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Lexemes and lemmas

Both grammatical and phonological words are kinds of word tokens. In examples (3.1) and (3.2), there are four occurrences of the word form hit, corresponding to two occurrences of the past participle hit, and one occurrence each of the preterite and infinitive. Given that grammatical words are defined as word forms with fixed meanings, their identification depends on assumptions about the parts of speech and morphosyntactic properties in a language.

Insofar as occurrences of grammatical words are tokens of a common word ‘type’, they imply another, more abstract notion of ‘word’. This notion of ‘word type’ usually goes under the name lexeme. Matthews (1972:160) characterizes the lexeme in this sense as “the lexical element... to which the forms in [a] paradigm as a whole ... can be said to belong”.11 In a later discussion of the same point, Matthews [1]

Varieties of‘words’ (cf. Matthews 1972,1991)

Figure 3.4 Varieties of‘words’ (cf. Matthews 1972,1991)

(1991:26) suggests that a lexeme is “a lexical unit and is entered in dictionaries as the fundamental element in the lexicon of language”. Lexemes are thus reminiscent of the lexicographer’s notion of a lemma, which is the citation form of an item or the headword under which it is listed in a dictionary.12 The connection between these notions is reinforced by the fact that lexemes are conventionally represented by the citation form of an item in small caps, i.e., by the lemma of the item. However, whereas a lemma is a distinguished form, a lexeme is normally construed as a set of grammatical words. The fundamental contrast between phonological words (word forms), grammatical words (words) and lexemes is summarized in Figure 3.4.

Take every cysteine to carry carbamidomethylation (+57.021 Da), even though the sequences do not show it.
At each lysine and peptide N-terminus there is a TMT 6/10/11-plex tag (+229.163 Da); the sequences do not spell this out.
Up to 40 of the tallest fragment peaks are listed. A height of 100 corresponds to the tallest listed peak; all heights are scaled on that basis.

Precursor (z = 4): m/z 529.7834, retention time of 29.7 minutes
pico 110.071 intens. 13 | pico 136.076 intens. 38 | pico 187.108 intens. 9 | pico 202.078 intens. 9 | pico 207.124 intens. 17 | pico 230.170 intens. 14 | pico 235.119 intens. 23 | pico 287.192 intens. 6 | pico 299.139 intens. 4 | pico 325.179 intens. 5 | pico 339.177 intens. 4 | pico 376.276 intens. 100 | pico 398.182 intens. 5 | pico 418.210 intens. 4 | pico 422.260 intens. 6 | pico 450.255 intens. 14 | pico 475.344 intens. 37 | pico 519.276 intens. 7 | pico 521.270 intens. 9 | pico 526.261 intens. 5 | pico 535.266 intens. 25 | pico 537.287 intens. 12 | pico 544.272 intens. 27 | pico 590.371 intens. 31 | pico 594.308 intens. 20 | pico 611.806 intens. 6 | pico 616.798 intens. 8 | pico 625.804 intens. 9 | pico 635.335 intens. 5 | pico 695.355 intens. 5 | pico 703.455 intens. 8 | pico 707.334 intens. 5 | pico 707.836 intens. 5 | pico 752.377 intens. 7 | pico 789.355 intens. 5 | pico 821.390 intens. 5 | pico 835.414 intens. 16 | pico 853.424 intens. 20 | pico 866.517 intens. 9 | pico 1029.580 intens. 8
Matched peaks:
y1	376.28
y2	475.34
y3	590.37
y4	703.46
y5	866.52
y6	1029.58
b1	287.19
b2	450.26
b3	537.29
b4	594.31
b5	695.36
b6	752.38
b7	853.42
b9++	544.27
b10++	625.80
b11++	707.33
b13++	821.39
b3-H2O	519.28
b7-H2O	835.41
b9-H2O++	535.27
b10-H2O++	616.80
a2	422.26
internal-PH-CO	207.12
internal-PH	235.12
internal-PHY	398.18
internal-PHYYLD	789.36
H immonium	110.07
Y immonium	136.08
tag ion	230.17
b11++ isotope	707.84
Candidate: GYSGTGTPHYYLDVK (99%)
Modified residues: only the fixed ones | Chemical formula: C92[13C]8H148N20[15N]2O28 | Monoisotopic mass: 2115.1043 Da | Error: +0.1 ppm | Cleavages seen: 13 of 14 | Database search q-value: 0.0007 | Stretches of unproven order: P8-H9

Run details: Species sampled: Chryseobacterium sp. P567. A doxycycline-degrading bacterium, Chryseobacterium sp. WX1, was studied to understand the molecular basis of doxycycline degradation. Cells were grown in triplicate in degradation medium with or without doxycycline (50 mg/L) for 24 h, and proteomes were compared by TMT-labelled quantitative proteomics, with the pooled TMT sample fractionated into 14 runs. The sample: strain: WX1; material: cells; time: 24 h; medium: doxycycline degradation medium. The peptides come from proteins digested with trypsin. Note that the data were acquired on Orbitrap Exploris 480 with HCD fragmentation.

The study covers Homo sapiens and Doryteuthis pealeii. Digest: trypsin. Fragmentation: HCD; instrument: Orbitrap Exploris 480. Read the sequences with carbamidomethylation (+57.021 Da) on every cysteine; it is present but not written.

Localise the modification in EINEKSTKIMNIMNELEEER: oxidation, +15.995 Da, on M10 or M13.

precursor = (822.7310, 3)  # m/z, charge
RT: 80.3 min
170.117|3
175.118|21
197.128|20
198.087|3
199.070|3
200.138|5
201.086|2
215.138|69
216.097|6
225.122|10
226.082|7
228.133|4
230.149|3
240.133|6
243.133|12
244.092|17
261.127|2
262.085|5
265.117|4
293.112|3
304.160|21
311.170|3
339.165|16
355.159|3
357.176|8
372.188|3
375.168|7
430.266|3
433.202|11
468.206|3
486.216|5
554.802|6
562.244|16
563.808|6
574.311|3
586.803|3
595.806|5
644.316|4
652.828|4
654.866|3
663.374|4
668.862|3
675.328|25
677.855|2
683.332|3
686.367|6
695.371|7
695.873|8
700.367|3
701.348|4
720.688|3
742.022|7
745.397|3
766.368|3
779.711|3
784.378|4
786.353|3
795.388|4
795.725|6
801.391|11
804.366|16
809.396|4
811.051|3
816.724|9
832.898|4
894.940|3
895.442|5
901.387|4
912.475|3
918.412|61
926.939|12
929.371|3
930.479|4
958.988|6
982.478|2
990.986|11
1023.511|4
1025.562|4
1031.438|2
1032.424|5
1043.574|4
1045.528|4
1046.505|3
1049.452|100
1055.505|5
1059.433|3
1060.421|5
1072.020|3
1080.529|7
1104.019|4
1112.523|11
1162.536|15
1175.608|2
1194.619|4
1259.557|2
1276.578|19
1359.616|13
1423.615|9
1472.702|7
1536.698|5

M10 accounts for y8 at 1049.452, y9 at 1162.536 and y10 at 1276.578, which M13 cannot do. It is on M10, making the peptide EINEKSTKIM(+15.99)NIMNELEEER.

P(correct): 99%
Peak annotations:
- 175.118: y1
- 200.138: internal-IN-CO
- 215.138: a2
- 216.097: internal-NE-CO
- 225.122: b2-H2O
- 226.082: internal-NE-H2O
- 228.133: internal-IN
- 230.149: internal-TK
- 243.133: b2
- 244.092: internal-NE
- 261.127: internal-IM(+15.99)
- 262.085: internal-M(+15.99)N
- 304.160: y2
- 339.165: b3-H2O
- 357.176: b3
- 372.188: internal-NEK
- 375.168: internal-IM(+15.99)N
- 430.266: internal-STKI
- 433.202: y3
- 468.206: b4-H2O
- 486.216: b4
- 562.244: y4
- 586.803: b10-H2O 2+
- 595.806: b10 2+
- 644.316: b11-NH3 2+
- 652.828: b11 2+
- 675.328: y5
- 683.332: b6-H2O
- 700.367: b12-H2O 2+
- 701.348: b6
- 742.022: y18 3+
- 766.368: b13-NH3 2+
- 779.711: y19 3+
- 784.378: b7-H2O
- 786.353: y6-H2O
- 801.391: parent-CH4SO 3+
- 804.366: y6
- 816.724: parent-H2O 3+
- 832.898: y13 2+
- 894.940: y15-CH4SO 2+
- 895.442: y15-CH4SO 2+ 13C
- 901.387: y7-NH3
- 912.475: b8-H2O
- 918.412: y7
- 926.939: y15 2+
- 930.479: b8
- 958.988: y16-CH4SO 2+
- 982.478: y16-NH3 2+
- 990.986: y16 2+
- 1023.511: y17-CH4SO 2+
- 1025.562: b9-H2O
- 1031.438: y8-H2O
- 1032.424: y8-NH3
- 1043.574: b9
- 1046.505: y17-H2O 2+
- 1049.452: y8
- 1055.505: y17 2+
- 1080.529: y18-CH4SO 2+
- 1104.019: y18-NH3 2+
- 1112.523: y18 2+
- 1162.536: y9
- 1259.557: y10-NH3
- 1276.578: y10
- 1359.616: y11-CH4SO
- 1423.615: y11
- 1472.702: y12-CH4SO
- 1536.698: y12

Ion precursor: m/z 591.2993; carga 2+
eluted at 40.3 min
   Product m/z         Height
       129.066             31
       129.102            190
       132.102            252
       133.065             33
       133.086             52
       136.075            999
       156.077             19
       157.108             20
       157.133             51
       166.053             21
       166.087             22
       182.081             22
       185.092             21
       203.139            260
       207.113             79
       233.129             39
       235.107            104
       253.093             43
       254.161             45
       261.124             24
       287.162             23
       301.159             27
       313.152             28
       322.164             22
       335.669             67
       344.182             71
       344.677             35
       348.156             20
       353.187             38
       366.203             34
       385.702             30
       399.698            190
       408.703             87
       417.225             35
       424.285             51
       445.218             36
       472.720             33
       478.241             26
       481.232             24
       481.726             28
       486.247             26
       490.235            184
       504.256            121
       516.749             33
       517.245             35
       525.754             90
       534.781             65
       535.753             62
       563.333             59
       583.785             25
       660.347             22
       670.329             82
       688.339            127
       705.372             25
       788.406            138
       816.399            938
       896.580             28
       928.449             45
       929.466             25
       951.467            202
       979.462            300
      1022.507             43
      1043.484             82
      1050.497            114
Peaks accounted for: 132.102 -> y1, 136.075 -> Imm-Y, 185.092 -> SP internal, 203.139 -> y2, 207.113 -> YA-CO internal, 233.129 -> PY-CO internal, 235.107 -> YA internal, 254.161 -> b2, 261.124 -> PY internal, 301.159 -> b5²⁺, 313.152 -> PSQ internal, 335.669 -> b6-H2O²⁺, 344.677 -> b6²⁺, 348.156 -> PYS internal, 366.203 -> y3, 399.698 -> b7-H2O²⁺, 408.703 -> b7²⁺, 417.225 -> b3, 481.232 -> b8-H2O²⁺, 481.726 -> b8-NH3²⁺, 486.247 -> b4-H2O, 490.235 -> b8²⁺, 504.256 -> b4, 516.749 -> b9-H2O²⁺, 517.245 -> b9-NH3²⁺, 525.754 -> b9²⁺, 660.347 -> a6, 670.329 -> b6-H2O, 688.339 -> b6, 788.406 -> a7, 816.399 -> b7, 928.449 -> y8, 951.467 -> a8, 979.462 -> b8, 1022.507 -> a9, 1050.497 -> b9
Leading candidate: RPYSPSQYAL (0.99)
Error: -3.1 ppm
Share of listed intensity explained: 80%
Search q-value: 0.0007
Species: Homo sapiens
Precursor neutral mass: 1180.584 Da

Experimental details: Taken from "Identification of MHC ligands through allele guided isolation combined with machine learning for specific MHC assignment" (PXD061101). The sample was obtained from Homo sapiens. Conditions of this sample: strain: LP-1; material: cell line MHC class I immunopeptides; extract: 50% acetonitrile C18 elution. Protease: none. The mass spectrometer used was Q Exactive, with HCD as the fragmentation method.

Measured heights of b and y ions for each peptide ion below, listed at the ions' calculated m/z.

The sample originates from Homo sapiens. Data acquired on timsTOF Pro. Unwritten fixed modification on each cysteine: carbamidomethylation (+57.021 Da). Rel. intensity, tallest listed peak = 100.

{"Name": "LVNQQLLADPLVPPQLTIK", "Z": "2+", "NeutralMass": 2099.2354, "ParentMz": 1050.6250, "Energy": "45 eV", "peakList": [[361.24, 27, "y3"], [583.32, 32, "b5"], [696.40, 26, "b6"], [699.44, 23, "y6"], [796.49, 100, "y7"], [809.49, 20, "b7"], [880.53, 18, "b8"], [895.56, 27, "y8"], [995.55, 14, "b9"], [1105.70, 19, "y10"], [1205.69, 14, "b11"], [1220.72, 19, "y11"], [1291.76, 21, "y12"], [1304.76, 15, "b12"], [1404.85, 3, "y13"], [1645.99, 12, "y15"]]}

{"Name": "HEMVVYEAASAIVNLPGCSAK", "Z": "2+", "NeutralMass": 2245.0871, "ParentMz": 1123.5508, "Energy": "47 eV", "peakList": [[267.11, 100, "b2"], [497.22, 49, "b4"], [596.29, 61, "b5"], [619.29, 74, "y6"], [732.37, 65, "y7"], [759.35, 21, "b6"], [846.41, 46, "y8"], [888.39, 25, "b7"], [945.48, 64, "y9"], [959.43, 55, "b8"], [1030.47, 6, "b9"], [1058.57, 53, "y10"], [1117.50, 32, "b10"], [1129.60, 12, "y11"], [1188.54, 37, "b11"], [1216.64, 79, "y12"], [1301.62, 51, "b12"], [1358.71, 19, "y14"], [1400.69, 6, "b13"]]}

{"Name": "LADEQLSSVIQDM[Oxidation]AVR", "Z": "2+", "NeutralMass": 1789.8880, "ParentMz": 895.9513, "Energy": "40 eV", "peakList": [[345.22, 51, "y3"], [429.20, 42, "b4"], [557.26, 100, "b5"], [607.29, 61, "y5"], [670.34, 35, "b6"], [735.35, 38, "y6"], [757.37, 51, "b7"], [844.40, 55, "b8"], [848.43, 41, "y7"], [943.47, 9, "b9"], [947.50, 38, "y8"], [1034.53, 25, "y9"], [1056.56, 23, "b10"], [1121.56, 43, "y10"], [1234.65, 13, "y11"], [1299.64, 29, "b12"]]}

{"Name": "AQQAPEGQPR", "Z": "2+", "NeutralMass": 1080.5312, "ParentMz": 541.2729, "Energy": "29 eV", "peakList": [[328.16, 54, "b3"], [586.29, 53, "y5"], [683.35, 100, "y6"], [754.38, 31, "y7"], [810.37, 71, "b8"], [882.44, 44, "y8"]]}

The fact that lexical meanings do not enter into this opposition reflects the discriminative approach to meaning outlined in Chapter 8.4. The three-way contrast between word forms, grammatical words and lexemes resolves a systematic ambiguity in the use of the term ‘word’ as applied to the form hit, the preterite hit and the lexeme hit. Not all items give rise to a full ternary split, since different notions of word may coincide in particular cases. There is usually at least a partial correlation between grammatical words and word forms. For closed-class categories, the distinction between lexeme and grammatical word may not be especially relevant or useful, since a preposition or conjunction will usually be associated with a single grammatical word. The same may be true of open-class categories in an isolating language such as Vietnamese if nouns and verbs are represented by single grammatical words.

Despite the fact that a lexeme may contain just a single grammatical word, treating lexemes as sets of words provides a coherent interpretation for an intuitive but otherwise formally obscure notion. By characterizing a lexeme as “the lexical unit that grammatical words are forms of”, Matthews (1972,1991) invites questions about the nature of lexical units. Subsequent refinements tend to preserve the same attractive intuition and formal unclarity. Aronoff (1994) summarizes the properties of lexemes in the following terms:

To recapitulate, a lexeme is a (potential or actual) member of a major lexical category, having both form and meaning but being neither, and existing outside of any particular syntactic context. (Aronoff 1994:11)